The work may be endless, but this team is tireless.
OB/GYN Doctors Aaron Sudbury and Jennifer Swanson scrub up in silence. As they push through the doors of the operating room, scrub nurses and a registered nurse anesthetist are ready. Gleaming surgical instruments are lined up on a table covered in blue; a patient is draped in matching fabric with only a small, outlying hand visible. The day begins.
First, one surgical procedure. Then on to another procedure and a trip to the pathologist; heartbreaking news for one patient, but the work goes on.
A third operation begins when Dr. Swanson is notified that Tawanda Fakayode is in labor. It is her third child; each born exactly eight years apart.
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A swift walk through the bright corridors of Lakewood Ranch Medical Center brings Dr. Swanson to Tawanda; she is very close to birth. Pain marks her face, but the touch of her husband’s hand and his gentle murmerings seem to comfort her.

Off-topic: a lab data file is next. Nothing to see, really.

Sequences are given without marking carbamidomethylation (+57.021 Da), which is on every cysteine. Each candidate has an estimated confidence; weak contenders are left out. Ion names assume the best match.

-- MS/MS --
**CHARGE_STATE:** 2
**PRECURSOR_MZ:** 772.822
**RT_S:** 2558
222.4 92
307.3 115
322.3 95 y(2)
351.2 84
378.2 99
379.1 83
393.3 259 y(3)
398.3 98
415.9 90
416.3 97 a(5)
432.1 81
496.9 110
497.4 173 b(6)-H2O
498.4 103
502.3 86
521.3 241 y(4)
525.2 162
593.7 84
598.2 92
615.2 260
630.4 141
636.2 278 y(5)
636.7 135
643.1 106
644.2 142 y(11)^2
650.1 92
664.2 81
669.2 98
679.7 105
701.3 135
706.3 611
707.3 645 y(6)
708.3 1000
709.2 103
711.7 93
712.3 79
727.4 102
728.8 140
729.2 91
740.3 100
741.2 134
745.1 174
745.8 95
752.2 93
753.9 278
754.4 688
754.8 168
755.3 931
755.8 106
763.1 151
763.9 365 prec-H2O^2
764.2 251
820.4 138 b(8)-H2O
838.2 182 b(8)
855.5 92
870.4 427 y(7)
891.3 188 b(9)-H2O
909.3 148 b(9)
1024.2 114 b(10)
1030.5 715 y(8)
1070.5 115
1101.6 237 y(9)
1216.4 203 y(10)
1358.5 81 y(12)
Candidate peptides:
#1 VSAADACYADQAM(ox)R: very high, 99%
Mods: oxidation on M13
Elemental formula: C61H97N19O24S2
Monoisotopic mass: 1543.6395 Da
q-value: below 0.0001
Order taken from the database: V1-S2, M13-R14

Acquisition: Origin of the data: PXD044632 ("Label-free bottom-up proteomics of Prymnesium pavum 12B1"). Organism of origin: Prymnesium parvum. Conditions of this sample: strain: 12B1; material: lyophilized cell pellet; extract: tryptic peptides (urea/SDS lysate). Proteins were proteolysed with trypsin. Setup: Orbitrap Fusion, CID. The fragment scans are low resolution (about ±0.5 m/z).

Dr. Swanson coordinates Tawanda’s contractions with breathing and pushing: “1, 2, come on! Good job! 3, 4, You’re doing great! Keep going ... 5, 6, 7, 8, 9, 10. Great. Now breathe,” urges Swanson.
The darkened room is quiet but for the beeping heart monitor and Tawanda’s breathing until it’s time to push again.
At 11:43 a.m., baby Ifeoluwa Fakayode emerges into the waiting arms of Dr. Swanson to be whisked away by baby nurse Lori Overton. Ifeoluwa is measured, weighed, tested, cleaned and bundled before making it into her smiling mother’s arms. Just in time, it seems; a nurse leans into the room to tell Dr. Swanson that in the next room Karen Raybuck is ready to deliver.
At 12:48 p.m., Evan Raybuck is born. It was a difficult birth; the cord was wrapped around the baby’s neck and Karen required stitches, but an exhausted Karen beamed as she was handed her swaddled baby.
Minutes later, Jennifer Swanson leans against the counter at the nurse’s station and takes a deep breath before heading back to the OR.
Hours later Aaron Sudbury heads back to his office for scheduled appointments and a waiting meal. “My staff takes good care of me,” said Sudbury as he popped a french fry into his mouth and filled out forms on a computer tablet. Other than a shoveled mouthful of scrambled eggs in the morning, Sudbury hadn’t taken a break.
Five expectant mothers were examined before Sudbury was stopped short in the hallway by one of his staff; he was urgently needed back at the hospital.
There was just enough time for a couple more notations, a phone call and one more french fry.
With a smile, a wave, he was away.